North Carolina Republicans have done us a big favor, if Democrats are willing to respond. They've shown the lengths to which Republicans are willing to go to seize and retain power—and if you think it could only happen in North Carolina, you haven't been paying attention to Republicans. In their legislative coup there, the Republican legislature has overturned the will of the people who elected a Democratic governor. They stripped incoming Democratic governor Roy Cooper of much of his authority, including rigging the state and county boards of elections to make sure they can continue their attacks on voting rights.
This is not going to be the limit of Republican chicanery in the immediate future, and it's not going to be limited to North Carolina.
This should be viewed as a potential test run for the nation as a whole. Republicans have near-unprecedented dominance across all levels of governance in the United States. But their party and their president-elect are actually quite unpopular. The agenda taking shape for a Trump administration is even more so. Chances of an electoral backlash are very good. So to cling to power, Republicans will likely cheat.
Let us recall some basic political principles. A democracy is a nation in which the government is chosen by a free vote of citizens. To ensure a free vote, democratic rights are protected—freedom of speech, assembly, and the press; freedom from unreasonable searches and police intimidation, a guarantee of fair trials, and so on. Without a real and freely made choice between competing candidates, there can be no true democracy. […]
Finally, as we're seeing in North Carolina, any inconveniently lost elections can be overturned so long as the GOP controls enough other chunks of government. Legislatures can core out a governor's power, or Supreme Court decisions can overturn legislation with reverse-engineered legal argle-bargle. Who knows where it will stop. And from there it's really quite a short distance to stuffing ballot boxes or rigging the election counts. It has all happened before.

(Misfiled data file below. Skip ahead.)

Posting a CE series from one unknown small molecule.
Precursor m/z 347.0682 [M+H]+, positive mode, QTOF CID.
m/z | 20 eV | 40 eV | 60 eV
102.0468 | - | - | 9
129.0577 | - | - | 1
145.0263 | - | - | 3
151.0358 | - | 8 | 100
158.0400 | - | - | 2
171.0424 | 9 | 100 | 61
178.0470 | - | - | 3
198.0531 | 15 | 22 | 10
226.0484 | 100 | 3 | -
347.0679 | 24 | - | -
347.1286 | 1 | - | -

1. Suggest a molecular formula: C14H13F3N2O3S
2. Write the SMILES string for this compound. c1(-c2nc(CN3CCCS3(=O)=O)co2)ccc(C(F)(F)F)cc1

Our rights are only as good as the courts that are constitutionally charged with upholding them, and you don't really need to look further than the U.S. Supreme Court, and President Obama's nomination of Merrick Garland to witness the extreme lengths to which Republicans will go to subvert democracy. Republican senators refused to do the job to which they were democratically elected and approve a nomination to the court by a duly-elected president. That's unprecedented. And with the dangerous Trump administration looming, it's a horrifying glimpse into the future.
This is why it is essential that President Obama, Vice President Biden and Senate Democrats confirm a renominated Merrick Garland.
It sounds like a radical idea, and for normally cautious Democrats, it is. But it would be a perfectly lawful and responsible action to take. It would take President Obama renominating Garland, Vice President Biden recognizing the Democratic leader of what will be a Democratic majority in the Senate before he swears in the 66 new and re-elected Senators, and then that Democratic majority to confirm Garland.
It would be a perfectly legitimate use of elected officials' power. It could also save our democracy.